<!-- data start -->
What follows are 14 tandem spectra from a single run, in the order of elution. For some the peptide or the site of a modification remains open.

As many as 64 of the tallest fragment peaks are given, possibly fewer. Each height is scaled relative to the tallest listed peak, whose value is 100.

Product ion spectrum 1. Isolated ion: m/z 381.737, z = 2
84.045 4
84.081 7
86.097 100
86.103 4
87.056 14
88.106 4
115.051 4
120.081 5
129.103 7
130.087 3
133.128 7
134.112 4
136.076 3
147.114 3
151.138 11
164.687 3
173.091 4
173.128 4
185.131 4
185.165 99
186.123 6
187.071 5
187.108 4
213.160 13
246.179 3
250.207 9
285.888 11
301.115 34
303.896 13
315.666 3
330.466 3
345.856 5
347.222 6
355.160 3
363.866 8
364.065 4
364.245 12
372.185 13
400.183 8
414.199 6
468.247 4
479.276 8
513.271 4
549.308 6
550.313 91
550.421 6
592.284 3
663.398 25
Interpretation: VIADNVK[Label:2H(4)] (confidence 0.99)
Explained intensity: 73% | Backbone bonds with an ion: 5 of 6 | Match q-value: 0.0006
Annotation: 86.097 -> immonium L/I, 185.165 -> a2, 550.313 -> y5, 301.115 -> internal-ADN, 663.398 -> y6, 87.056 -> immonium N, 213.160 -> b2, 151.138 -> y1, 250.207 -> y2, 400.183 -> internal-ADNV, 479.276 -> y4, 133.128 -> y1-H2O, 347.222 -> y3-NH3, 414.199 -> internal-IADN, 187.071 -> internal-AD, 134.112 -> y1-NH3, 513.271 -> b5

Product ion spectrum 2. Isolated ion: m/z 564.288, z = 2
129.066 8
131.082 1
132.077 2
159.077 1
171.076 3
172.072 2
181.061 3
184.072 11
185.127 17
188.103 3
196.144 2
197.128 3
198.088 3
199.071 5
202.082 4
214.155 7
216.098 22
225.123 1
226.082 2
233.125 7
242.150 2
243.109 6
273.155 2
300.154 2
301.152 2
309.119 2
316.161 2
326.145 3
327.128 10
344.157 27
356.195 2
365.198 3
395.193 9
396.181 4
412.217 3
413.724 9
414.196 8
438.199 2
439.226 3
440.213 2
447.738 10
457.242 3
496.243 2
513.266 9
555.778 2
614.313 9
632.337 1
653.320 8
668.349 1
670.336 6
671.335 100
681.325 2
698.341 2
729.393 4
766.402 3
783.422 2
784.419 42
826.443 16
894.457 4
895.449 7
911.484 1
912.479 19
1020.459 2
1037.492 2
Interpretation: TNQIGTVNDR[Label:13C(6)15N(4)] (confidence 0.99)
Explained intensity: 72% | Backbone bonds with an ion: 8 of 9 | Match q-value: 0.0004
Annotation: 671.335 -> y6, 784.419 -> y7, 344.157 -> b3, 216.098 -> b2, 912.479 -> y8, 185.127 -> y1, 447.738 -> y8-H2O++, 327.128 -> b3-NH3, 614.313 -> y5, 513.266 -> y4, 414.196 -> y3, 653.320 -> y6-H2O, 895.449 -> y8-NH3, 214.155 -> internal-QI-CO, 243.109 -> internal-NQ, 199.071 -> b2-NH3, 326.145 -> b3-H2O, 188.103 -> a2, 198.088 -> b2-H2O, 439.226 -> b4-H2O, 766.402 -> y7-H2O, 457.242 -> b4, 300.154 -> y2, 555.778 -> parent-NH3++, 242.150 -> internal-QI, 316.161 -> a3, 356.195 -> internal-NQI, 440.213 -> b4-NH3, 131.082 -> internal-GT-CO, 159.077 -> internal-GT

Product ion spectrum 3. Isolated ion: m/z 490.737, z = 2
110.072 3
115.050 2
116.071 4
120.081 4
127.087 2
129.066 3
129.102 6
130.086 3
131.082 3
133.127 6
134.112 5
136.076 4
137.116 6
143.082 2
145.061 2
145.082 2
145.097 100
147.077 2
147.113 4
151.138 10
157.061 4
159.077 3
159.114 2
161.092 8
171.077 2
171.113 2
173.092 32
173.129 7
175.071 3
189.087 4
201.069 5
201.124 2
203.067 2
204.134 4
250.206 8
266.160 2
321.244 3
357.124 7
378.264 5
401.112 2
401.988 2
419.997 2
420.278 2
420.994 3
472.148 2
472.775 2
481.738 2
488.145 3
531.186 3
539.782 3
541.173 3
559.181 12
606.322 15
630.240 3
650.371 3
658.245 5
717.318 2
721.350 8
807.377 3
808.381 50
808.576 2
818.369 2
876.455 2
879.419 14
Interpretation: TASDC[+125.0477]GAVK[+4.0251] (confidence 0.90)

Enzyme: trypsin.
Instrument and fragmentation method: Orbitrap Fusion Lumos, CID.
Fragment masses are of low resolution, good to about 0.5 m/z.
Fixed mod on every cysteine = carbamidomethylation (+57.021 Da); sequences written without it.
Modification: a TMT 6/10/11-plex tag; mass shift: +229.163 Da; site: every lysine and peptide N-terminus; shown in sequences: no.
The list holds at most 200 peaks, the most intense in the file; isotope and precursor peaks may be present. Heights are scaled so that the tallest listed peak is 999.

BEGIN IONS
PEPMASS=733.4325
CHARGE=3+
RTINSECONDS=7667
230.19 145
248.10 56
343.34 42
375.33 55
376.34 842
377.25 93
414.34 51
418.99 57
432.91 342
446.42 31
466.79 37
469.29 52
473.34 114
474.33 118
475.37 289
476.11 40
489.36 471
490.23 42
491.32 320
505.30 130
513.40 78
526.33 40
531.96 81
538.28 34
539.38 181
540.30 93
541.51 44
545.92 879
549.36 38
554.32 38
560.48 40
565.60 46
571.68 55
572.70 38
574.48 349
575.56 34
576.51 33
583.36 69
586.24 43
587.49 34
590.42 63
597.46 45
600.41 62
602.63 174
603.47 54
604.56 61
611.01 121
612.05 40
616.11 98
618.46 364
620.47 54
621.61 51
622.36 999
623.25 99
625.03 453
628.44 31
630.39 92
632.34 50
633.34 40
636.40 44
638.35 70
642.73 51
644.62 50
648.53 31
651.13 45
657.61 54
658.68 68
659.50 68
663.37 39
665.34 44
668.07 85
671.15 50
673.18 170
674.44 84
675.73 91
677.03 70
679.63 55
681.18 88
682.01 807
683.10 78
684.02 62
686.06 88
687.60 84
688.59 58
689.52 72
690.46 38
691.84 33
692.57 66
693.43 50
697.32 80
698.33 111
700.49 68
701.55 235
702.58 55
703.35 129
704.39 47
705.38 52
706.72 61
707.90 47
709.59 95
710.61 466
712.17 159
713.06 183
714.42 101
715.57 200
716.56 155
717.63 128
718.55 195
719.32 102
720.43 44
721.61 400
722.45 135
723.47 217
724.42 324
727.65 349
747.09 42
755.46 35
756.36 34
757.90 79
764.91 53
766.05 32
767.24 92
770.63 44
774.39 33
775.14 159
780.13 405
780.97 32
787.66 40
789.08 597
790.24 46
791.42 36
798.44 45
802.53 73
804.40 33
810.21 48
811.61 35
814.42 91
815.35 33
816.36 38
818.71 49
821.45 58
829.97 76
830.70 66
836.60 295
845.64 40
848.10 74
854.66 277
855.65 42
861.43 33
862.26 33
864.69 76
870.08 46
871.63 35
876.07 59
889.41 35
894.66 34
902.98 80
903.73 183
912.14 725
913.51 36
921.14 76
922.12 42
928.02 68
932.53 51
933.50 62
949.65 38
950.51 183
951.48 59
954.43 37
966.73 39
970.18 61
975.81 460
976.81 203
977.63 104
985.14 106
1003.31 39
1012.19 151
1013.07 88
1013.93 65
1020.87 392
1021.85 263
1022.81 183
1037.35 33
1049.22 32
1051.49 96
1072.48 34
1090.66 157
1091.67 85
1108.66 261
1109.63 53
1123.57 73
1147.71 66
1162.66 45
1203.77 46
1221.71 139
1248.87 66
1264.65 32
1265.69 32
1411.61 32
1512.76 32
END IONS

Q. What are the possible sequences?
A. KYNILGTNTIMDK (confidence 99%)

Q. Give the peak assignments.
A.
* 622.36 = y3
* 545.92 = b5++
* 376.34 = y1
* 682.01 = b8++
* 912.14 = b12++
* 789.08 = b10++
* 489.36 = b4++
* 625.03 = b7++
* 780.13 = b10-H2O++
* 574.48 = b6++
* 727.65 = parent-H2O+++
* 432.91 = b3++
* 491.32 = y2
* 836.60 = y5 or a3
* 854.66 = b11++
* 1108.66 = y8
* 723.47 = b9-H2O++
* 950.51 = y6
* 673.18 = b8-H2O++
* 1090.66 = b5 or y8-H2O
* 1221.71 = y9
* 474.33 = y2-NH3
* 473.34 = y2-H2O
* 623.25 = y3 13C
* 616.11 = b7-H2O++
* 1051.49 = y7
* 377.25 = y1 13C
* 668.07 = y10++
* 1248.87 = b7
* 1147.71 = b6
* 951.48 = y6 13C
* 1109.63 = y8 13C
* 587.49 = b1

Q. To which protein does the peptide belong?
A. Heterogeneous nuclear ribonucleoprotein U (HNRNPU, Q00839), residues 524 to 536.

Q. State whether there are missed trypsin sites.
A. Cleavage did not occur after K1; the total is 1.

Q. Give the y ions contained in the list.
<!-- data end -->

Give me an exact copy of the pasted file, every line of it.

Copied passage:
What follows are 14 tandem spectra from a single run, in the order of elution. For some the peptide or the site of a modification remains open.

As many as 64 of the tallest fragment peaks are given, possibly fewer. Each height is scaled relative to the tallest listed peak, whose value is 100.

Product ion spectrum 1. Isolated ion: m/z 381.737, z = 2
84.045 4
84.081 7
86.097 100
86.103 4
87.056 14
88.106 4
115.051 4
120.081 5
129.103 7
130.087 3
133.128 7
134.112 4
136.076 3
147.114 3
151.138 11
164.687 3
173.091 4
173.128 4
185.131 4
185.165 99
186.123 6
187.071 5
187.108 4
213.160 13
246.179 3
250.207 9
285.888 11
301.115 34
303.896 13
315.666 3
330.466 3
345.856 5
347.222 6
355.160 3
363.866 8
364.065 4
364.245 12
372.185 13
400.183 8
414.199 6
468.247 4
479.276 8
513.271 4
549.308 6
550.313 91
550.421 6
592.284 3
663.398 25
Interpretation: VIADNVK[Label:2H(4)] (confidence 0.99)
Explained intensity: 73% | Backbone bonds with an ion: 5 of 6 | Match q-value: 0.0006
Annotation: 86.097 -> immonium L/I, 185.165 -> a2, 550.313 -> y5, 301.115 -> internal-ADN, 663.398 -> y6, 87.056 -> immonium N, 213.160 -> b2, 151.138 -> y1, 250.207 -> y2, 400.183 -> internal-ADNV, 479.276 -> y4, 133.128 -> y1-H2O, 347.222 -> y3-NH3, 414.199 -> internal-IADN, 187.071 -> internal-AD, 134.112 -> y1-NH3, 513.271 -> b5

Product ion spectrum 2. Isolated ion: m/z 564.288, z = 2
129.066 8
131.082 1
132.077 2
159.077 1
171.076 3
172.072 2
181.061 3
184.072 11
185.127 17
188.103 3
196.144 2
197.128 3
198.088 3
199.071 5
202.082 4
214.155 7
216.098 22
225.123 1
226.082 2
233.125 7
242.150 2
243.109 6
273.155 2
300.154 2
301.152 2
309.119 2
316.161 2
326.145 3
327.128 10
344.157 27
356.195 2
365.198 3
395.193 9
396.181 4
412.217 3
413.724 9
414.196 8
438.199 2
439.226 3
440.213 2
447.738 10
457.242 3
496.243 2
513.266 9
555.778 2
614.313 9
632.337 1
653.320 8
668.349 1
670.336 6
671.335 100
681.325 2
698.341 2
729.393 4
766.402 3
783.422 2
784.419 42
826.443 16
894.457 4
895.449 7
911.484 1
912.479 19
1020.459 2
1037.492 2
Interpretation: TNQIGTVNDR[Label:13C(6)15N(4)] (confidence 0.99)
Explained intensity: 72% | Backbone bonds with an ion: 8 of 9 | Match q-value: 0.0004
Annotation: 671.335 -> y6, 784.419 -> y7, 344.157 -> b3, 216.098 -> b2, 912.479 -> y8, 185.127 -> y1, 447.738 -> y8-H2O++, 327.128 -> b3-NH3, 614.313 -> y5, 513.266 -> y4, 414.196 -> y3, 653.320 -> y6-H2O, 895.449 -> y8-NH3, 214.155 -> internal-QI-CO, 243.109 -> internal-NQ, 199.071 -> b2-NH3, 326.145 -> b3-H2O, 188.103 -> a2, 198.088 -> b2-H2O, 439.226 -> b4-H2O, 766.402 -> y7-H2O, 457.242 -> b4, 300.154 -> y2, 555.778 -> parent-NH3++, 242.150 -> internal-QI, 316.161 -> a3, 356.195 -> internal-NQI, 440.213 -> b4-NH3, 131.082 -> internal-GT-CO, 159.077 -> internal-GT

Product ion spectrum 3. Isolated ion: m/z 490.737, z = 2
110.072 3
115.050 2
116.071 4
120.081 4
127.087 2
129.066 3
129.102 6
130.086 3
131.082 3
133.127 6
134.112 5
136.076 4
137.116 6
143.082 2
145.061 2
145.082 2
145.097 100
147.077 2
147.113 4
151.138 10
157.061 4
159.077 3
159.114 2
161.092 8
171.077 2
171.113 2
173.092 32
173.129 7
175.071 3
189.087 4
201.069 5
201.124 2
203.067 2
204.134 4
250.206 8
266.160 2
321.244 3
357.124 7
378.264 5
401.112 2
401.988 2
419.997 2
420.278 2
420.994 3
472.148 2
472.775 2
481.738 2
488.145 3
531.186 3
539.782 3
541.173 3
559.181 12
606.322 15
630.240 3
650.371 3
658.245 5
717.318 2
721.350 8
807.377 3
808.381 50
808.576 2
818.369 2
876.455 2
879.419 14
Interpretation: TASDC[+125.0477]GAVK[+4.0251] (confidence 0.90)

Enzyme: trypsin.
Instrument and fragmentation method: Orbitrap Fusion Lumos, CID.
Fragment masses are of low resolution, good to about 0.5 m/z.
Fixed mod on every cysteine = carbamidomethylation (+57.021 Da); sequences written without it.
Modification: a TMT 6/10/11-plex tag; mass shift: +229.163 Da; site: every lysine and peptide N-terminus; shown in sequences: no.
The list holds at most 200 peaks, the most intense in the file; isotope and precursor peaks may be present. Heights are scaled so that the tallest listed peak is 999.

BEGIN IONS
PEPMASS=733.4325
CHARGE=3+
RTINSECONDS=7667
230.19 145
248.10 56
343.34 42
375.33 55
376.34 842
377.25 93
414.34 51
418.99 57
432.91 342
446.42 31
466.79 37
469.29 52
473.34 114
474.33 118
475.37 289
476.11 40
489.36 471
490.23 42
491.32 320
505.30 130
513.40 78
526.33 40
531.96 81
538.28 34
539.38 181
540.30 93
541.51 44
545.92 879
549.36 38
554.32 38
560.48 40
565.60 46
571.68 55
572.70 38
574.48 349
575.56 34
576.51 33
583.36 69
586.24 43
587.49 34
590.42 63
597.46 45
600.41 62
602.63 174
603.47 54
604.56 61
611.01 121
612.05 40
616.11 98
618.46 364
620.47 54
621.61 51
622.36 999
623.25 99
625.03 453
628.44 31
630.39 92
632.34 50
633.34 40
636.40 44
638.35 70
642.73 51
644.62 50
648.53 31
651.13 45
657.61 54
658.68 68
659.50 68
663.37 39
665.34 44
668.07 85
671.15 50
673.18 170
674.44 84
675.73 91
677.03 70
679.63 55
681.18 88
682.01 807
683.10 78
684.02 62
686.06 88
687.60 84
688.59 58
689.52 72
690.46 38
691.84 33
692.57 66
693.43 50
697.32 80
698.33 111
700.49 68
701.55 235
702.58 55
703.35 129
704.39 47
705.38 52
706.72 61
707.90 47
709.59 95
710.61 466
712.17 159
713.06 183
714.42 101
715.57 200
716.56 155
717.63 128
718.55 195
719.32 102
720.43 44
721.61 400
722.45 135
723.47 217
724.42 324
727.65 349
747.09 42
755.46 35
756.36 34
757.90 79
764.91 53
766.05 32
767.24 92
770.63 44
774.39 33
775.14 159
780.13 405
780.97 32
787.66 40
789.08 597
790.24 46
791.42 36
798.44 45
802.53 73
804.40 33
810.21 48
811.61 35
814.42 91
815.35 33
816.36 38
818.71 49
821.45 58
829.97 76
830.70 66
836.60 295
845.64 40
848.10 74
854.66 277
855.65 42
861.43 33
862.26 33
864.69 76
870.08 46
871.63 35
876.07 59
889.41 35
894.66 34
902.98 80
903.73 183
912.14 725
913.51 36
921.14 76
922.12 42
928.02 68
932.53 51
933.50 62
949.65 38
950.51 183
951.48 59
954.43 37
966.73 39
970.18 61
975.81 460
976.81 203
977.63 104
985.14 106
1003.31 39
1012.19 151
1013.07 88
1013.93 65
1020.87 392
1021.85 263
1022.81 183
1037.35 33
1049.22 32
1051.49 96
1072.48 34
1090.66 157
1091.67 85
1108.66 261
1109.63 53
1123.57 73
1147.71 66
1162.66 45
1203.77 46
1221.71 139
1248.87 66
1264.65 32
1265.69 32
1411.61 32
1512.76 32
END IONS

Q. What are the possible sequences?
A. KYNILGTNTIMDK (confidence 99%)

Q. Give the peak assignments.
A.
* 622.36 = y3
* 545.92 = b5++
* 376.34 = y1
* 682.01 = b8++
* 912.14 = b12++
* 789.08 = b10++
* 489.36 = b4++
* 625.03 = b7++
* 780.13 = b10-H2O++
* 574.48 = b6++
* 727.65 = parent-H2O+++
* 432.91 = b3++
* 491.32 = y2
* 836.60 = y5 or a3
* 854.66 = b11++
* 1108.66 = y8
* 723.47 = b9-H2O++
* 950.51 = y6
* 673.18 = b8-H2O++
* 1090.66 = b5 or y8-H2O
* 1221.71 = y9
* 474.33 = y2-NH3
* 473.34 = y2-H2O
* 623.25 = y3 13C
* 616.11 = b7-H2O++
* 1051.49 = y7
* 377.25 = y1 13C
* 668.07 = y10++
* 1248.87 = b7
* 1147.71 = b6
* 951.48 = y6 13C
* 1109.63 = y8 13C
* 587.49 = b1

Q. To which protein does the peptide belong?
A. Heterogeneous nuclear ribonucleoprotein U (HNRNPU, Q00839), residues 524 to 536.

Q. State whether there are missed trypsin sites.
A. Cleavage did not occur after K1; the total is 1.

Q. Give the y ions contained in the list.